Food Quality and Preference | Year: 2015

This paper presents the development of a questionnaire to measure consumer wellness associated with food. The paper describes the selection of the questionnaire items, the validation of the questionnaire content, and the stability of the results. This new questionnaire, consisting of 5 dimensions (emotional, intellectual, physical, social and spiritual), and a total of 45 items, measures expected or perceived wellness response to food names or consumed food. The questionnaire was tested using internet surveys (names of aromatics, peppermint and lavender), and central location tests (different recipes of meatloaf and vegetables). The construct of this questionnaire and data analyses provide not only an overall (calculated) wellness score, but also insights into the dimensions that drive the wellness response and specific foods or ingredient characteristics that drive the wellness response. © 2014 Elsevier Ltd.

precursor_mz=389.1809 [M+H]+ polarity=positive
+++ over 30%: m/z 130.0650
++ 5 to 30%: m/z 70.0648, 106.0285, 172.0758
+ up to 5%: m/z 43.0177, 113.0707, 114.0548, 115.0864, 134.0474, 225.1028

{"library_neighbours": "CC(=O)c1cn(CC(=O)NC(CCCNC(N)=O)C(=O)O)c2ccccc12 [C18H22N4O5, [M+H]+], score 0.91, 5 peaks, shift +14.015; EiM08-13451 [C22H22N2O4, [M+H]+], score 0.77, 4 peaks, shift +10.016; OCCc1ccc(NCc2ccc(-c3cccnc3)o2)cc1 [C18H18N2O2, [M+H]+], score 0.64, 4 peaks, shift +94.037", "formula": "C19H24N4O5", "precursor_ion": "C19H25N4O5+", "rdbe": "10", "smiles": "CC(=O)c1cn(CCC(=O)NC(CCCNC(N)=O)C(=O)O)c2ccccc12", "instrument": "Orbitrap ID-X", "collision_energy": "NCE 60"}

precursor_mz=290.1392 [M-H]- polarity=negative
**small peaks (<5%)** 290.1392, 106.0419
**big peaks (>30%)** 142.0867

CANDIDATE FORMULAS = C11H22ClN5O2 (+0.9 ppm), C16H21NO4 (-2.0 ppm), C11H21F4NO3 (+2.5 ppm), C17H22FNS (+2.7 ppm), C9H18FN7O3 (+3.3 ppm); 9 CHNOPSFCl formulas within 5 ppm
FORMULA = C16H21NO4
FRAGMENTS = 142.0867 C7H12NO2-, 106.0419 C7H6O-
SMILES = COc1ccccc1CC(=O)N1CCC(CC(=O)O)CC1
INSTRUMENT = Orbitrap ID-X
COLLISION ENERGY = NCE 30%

Meyners M.,Procter and Gamble | Castura J.C.,Compusense Inc | Carr B.T.,Carr Consulting
Food Quality and Preference | Year: 2013

Check-all-that-apply (CATA) questionnaires have seen a widespread use recently. In this paper, we briefly review some of the existing approaches to analyze data obtained from such a study. Proposed extensions to these methods include a generalization of Cochran's Q to test for product differences across all attributes, and a more informative penalty analysis. Multidimensional alignment (MDA) is suggested as a useful tool to investigate the association between products and the attributes. Comparisons of real products with an ideal are useful in identifying specific improvements for individual products. Penalty and penalty-lift analyses are used to identify (positive and negative) drivers of liking. The methods are illustrated by means of CATA study on whole grain breads. © 2013 Elsevier Ltd.